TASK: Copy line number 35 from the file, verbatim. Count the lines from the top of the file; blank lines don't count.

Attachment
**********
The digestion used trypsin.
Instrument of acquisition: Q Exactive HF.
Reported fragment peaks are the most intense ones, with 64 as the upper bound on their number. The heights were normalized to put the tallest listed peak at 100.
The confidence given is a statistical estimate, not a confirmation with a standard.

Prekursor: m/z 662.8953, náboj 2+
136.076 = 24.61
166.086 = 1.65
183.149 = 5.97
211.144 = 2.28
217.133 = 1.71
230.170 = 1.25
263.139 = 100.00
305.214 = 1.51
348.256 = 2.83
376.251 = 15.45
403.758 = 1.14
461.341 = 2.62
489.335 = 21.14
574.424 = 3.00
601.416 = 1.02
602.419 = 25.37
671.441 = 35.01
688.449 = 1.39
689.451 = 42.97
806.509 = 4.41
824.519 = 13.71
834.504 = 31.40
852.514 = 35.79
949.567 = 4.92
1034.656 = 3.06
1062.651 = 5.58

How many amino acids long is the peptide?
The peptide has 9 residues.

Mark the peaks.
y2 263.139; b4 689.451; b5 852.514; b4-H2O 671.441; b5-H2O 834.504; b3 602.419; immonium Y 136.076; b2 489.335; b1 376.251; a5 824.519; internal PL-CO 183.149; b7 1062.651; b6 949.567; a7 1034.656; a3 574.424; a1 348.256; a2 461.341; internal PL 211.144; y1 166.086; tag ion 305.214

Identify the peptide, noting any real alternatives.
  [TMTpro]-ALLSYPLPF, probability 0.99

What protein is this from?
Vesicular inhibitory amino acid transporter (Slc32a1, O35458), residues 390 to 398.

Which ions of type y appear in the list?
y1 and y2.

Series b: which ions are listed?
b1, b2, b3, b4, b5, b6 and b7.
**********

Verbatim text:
y2 263.139; b4 689.451; b5 852.514; b4-H2O 671.441; b5-H2O 834.504; b3 602.419; immonium Y 136.076; b2 489.335; b1 376.251; a5 824.519; internal PL-CO 183.149; b7 1062.651; b6 949.567; a7 1034.656; a3 574.424; a1 348.256; a2 461.341; internal PL 211.144; y1 166.086; tag ion 305.214